• If there does not exist an unattached EBS volume, then PX will create one that matches the template, as long as the total number of volumes in this scale group is less than the max-count parameter.
    • If there are more than max-count EBS volumes, this PX instance will initialize itself as a storage-less node.
  3. PX will now join the cluster using the following scheme:
    • If PX created a new EBS volume, then PX will then use the information provided in the px-cluster section of the user-data to join the cluster. PX creates the /etc/pwx/config.json cluster config information directly inside the EBS volume for subsequent boots.
    • On the other hand, if this PX instance was able to get an existing EBS volume, it will look for the PX cluster configuration information and use that to join the cluster as an existing node.

When PX creates an EBS volume, it adds labels on the volume so that the volume is associated with this cluster. This is how multiple volumes from different clusters are kept seperate. The labels will look like:

PWX_CLUSTER_ID=my-px-asg-cluster
PWX_EBS_VOLUME_TEMPLATE=vol-0055e5913b79fb49d

If an instance is terminated by EC2 ASG, then the following happens:

  1. The EBS volume associated with that instance gets detached.
  2. A new EC2 instance from the AMI gets created by ASG and PX will be able to attach to the free EBS volumes and re-join the cluster with the existing information.

If the number of instances are scaled up, then the following happens:

  1. PX on the new instance will detect that there are no free EBS volumes.
  2. PX will create a new EBS volume.
  3. PX will join the cluster as a new node.

Scaling the Cluster Down

When you scale the cluster down, the EBS volume (if any) associated with this instance simply gets released back into the EBS pool. Any other PX instance can optionally be instructed to use this volume on another PX node using the pxctl service drive add command.

In the case of ASG, if you want to scale down your PX cluster, you will not be able to use methods mentioned in Scale-Down Nodes. You can still reduce the size of your Auto Scaling Group, while making sure to maintain PX cluster quorum.

Corelating EBS volumes with Portworx nodes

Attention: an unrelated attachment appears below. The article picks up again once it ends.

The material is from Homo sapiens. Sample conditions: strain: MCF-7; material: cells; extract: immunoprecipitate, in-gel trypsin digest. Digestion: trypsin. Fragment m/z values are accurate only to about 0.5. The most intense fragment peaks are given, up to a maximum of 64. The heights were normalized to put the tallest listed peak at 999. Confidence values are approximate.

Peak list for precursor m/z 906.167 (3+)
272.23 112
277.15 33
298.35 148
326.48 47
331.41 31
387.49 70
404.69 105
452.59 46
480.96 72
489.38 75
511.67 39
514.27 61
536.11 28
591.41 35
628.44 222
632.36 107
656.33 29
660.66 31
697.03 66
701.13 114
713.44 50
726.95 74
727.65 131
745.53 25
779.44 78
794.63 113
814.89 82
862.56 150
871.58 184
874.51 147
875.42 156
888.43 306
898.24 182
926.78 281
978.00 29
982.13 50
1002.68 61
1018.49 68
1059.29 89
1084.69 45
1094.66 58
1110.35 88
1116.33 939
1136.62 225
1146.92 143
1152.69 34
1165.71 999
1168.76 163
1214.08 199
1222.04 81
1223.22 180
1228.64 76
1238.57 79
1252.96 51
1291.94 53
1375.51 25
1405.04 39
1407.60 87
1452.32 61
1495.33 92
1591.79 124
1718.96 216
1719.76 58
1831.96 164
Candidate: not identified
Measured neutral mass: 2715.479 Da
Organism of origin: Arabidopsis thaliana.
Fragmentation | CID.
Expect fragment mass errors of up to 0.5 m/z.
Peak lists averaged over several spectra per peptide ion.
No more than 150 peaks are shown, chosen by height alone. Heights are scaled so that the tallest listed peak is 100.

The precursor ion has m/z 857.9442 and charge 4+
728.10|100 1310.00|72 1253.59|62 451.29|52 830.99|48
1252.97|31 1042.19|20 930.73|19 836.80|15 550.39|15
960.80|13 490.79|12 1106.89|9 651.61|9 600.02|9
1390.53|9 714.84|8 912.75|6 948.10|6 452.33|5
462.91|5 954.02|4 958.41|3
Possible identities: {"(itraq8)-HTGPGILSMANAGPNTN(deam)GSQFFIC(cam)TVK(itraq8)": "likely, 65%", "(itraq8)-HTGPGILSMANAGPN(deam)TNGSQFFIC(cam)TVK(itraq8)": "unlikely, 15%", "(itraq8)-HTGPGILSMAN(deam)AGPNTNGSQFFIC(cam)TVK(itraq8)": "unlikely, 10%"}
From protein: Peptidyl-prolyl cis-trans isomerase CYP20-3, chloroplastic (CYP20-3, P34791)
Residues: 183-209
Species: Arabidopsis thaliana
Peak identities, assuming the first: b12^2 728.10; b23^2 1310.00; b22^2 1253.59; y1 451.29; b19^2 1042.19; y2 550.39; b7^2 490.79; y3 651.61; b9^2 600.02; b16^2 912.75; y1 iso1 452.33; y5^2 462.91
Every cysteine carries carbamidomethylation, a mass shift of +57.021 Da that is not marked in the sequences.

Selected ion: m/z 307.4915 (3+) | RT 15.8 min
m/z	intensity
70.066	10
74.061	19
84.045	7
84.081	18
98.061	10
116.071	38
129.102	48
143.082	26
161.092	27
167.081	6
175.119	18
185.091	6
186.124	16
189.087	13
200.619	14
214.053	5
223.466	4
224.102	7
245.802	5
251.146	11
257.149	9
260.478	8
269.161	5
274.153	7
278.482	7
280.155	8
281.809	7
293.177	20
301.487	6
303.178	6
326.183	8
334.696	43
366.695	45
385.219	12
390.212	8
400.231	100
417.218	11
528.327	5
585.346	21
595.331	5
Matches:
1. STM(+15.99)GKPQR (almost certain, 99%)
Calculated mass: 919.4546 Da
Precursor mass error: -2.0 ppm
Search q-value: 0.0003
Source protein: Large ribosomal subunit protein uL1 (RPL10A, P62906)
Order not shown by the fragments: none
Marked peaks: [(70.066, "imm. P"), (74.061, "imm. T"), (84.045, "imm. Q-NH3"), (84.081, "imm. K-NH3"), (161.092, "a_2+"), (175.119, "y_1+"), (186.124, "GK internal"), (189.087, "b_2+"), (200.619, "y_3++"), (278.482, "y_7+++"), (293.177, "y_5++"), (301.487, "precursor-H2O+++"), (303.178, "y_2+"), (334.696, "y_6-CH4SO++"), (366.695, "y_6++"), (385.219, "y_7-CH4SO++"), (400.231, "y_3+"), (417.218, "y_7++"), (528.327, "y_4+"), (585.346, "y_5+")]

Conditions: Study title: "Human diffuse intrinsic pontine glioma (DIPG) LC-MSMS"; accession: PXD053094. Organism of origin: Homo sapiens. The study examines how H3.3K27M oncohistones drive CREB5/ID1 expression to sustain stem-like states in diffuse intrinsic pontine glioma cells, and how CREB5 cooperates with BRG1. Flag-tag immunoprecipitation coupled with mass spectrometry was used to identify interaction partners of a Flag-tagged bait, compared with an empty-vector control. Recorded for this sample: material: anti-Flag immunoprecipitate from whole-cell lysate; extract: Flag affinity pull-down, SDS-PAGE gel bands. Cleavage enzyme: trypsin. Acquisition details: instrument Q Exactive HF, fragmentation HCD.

Portworx when running in ASG mode provides a set of CLI commands to display the information about all EBS volumes and their attachment information.

Note: Following commands are only available for PX version > 1.3

Listing all Cloud Drives

Run the following command to display all the cloud drives being used by Portworx.


# /opt/pwx/bin/pxctl clouddrive list

Cloud Drives Summary
        Number of nodes in the cluster:  3
        Number of drive sets in use:  3
        List of storage nodes:  [ip-172-20-52-178.ec2.internal ip-172-20-53-168.ec2.internal ip-172-20-33-108.ec2.internal]
        List of storage less nodes:  []

Drive Set List
        NodeIndex        NodeID                                InstanceID                Zone                Drive IDs
        0                ip-172-20-53-168.ec2.internal        i-0347f50a091716c66        us-east-1a        vol-0a3ff5863c7b2c2e4, vol-0f821f3e3a884e275
        1                ip-172-20-33-108.ec2.internal        i-089b22fc89bb11a92        us-east-1a        vol-048dd9c1fd5ed421d, vol-012a4ed30013590ef
        2                ip-172-20-52-178.ec2.internal        i-09169ceb37b251bac        us-east-1a        vol-0bd9aaab0fb615351, vol-0c9f027d111844227

Inspecting Cloud Drives

Run the following command to display more information about the drives attached on a node.


# /opt/pwx/bin/pxctl clouddrive inspect --nodeid ip-172-20-53-168.ec2.internal

Drive Set Configuration
        Number of drives in the Drive Set:  2
        NodeID:  ip-172-20-53-168.ec2.internal
        NodeIndex:  0
        InstanceID:  i-0347f50a091716c66
        Zone:  us-east-1a

        Drive  0
                ID:  vol-0a3ff5863c7b2c2e4
                Type:  io1
                Size:  16 Gi
                Iops:  100
                Path:  /dev/xvdf

        Drive  1
                ID:  vol-0f821f3e3a884e275
                Type:  gp2
                Size:  8 Gi
                Iops:  100
                Path:  /dev/xvdg

Note

  1. When starting a PX cluster with AWS Auto Scaling, you will not be able to use this cluster’s configuraion on any other nodes which are not started by ASG.
  2. If PX is unable to attach an ESB volume, it will retry, during which node index might get increased. This should be okay and should not affect any cluster, volume operations.